The much more famous Theodor Herzl was born in Budapest in 1860. While at the University of Vienna, he first encountered anti-semitism that would shape his life and those of Jews for years to come. He published Der Judensaat (The Jewish State) in 1896, arguing the essence of the Jewish problem was not individual but national. He proposed a program for collecting funds from Jews around the world to work towards the creation of a Jewish state and eventually became the first president of The World Zionist Organization.” He died in 1904 and his remains were moved to Mt. Herzl in 1949.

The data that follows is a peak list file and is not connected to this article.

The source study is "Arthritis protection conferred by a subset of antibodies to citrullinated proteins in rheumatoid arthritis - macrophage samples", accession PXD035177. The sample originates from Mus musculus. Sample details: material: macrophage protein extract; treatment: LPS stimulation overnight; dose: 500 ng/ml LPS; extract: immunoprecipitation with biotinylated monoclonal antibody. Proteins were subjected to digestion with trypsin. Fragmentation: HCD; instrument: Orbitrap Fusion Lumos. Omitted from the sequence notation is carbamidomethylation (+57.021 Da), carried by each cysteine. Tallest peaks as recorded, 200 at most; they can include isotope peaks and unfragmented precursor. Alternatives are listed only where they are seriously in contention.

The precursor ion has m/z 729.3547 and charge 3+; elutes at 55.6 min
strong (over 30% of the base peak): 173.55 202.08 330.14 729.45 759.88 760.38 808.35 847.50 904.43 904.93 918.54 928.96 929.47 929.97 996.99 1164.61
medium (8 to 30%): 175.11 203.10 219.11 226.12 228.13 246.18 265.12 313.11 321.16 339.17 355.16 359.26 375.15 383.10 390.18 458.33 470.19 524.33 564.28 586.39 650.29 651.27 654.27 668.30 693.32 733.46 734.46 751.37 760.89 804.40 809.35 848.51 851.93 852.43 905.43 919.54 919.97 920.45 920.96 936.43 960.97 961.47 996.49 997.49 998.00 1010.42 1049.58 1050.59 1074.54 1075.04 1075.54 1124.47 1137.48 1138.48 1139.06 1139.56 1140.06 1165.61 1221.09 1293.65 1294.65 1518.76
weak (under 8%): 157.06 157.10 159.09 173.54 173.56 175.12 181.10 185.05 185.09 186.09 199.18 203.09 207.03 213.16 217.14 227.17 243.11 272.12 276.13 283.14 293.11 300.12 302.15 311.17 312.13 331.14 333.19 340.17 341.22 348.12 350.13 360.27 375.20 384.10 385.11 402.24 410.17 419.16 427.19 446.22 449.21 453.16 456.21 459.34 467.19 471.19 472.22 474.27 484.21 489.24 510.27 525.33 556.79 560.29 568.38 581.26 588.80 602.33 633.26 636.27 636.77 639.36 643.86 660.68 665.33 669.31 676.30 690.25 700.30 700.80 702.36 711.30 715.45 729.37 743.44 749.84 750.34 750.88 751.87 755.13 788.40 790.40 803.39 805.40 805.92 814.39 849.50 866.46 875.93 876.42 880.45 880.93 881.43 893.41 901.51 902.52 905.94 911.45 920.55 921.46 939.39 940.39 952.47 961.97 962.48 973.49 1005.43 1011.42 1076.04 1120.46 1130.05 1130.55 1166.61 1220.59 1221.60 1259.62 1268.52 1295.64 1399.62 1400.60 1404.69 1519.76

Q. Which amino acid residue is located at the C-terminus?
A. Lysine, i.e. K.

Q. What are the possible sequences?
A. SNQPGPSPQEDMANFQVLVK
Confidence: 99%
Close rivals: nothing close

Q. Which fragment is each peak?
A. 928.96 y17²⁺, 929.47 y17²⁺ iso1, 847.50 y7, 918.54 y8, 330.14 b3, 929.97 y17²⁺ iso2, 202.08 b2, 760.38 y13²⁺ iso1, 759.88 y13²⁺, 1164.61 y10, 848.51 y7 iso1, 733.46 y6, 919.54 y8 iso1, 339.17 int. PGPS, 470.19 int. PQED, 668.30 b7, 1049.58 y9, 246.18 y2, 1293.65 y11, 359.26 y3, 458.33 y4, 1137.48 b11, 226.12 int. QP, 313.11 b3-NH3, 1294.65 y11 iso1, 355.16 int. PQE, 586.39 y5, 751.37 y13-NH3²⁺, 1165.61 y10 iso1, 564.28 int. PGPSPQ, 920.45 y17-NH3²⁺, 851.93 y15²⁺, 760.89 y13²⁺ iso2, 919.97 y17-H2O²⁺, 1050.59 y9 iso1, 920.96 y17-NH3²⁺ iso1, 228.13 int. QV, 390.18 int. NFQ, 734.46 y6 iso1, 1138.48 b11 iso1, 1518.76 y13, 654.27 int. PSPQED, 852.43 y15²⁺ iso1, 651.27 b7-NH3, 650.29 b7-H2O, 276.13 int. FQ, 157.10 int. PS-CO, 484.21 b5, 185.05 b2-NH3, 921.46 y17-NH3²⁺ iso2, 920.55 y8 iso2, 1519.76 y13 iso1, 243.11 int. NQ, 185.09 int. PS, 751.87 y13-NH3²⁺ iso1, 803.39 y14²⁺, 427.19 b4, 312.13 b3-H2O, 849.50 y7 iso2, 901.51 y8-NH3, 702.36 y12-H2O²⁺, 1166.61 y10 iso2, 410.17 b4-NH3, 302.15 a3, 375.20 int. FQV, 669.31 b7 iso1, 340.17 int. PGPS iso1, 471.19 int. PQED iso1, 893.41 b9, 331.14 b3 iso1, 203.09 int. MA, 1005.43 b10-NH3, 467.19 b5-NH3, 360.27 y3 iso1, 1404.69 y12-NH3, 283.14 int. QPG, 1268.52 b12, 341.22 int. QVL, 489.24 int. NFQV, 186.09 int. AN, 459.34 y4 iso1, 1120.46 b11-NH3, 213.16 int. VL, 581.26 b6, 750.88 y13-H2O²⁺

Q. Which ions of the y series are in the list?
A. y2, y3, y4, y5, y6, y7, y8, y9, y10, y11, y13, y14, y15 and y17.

Henrietta Szold (1860-1945), a Zionist, philanthropist, and creator of the Hadassah women’s movement, was one of the most important Jewish leaders in the 20th century. She is the only American in the group, born in Baltimore. She was a scholar and well versed in French, German, botany and mathematics. She won permission to study at the male-only Jewish Theological Seminary on the condition that she didn’t pursue rabbinic ordination. To her, Zionism was “an ideal that can be embraced by all, no matter what their attitude may be to the other Jewish questions.” She travelled back and forth to Palestine and fell in love with the land but was appalled by the conditions of the people. She presented her ideas to an all-woman study group and on February 24, 1912, 38 women constituted what would later be called Hadassah at its first convention where she was elected President. She reached out to friends and travelled the country to spread her message and establish new chapters. She also worked at the Jewish Publication Society from 1893 to 1915 and became the defacto editor-in-chief and edited the “American Jewish Year Book” for 10 years which allowed her to get her message out about anti-semitism in Europe. With the help of the Hadassah organization and the money it raised, she established the infrastructure for medical health in Palestine, creating hospitals and clinics throughout the country. She worked tirelessly to make the Jewish experience a better one at the expense of her own personal needs. On her deathbed, she remarked, “I lived a rich life, but not a happy life.”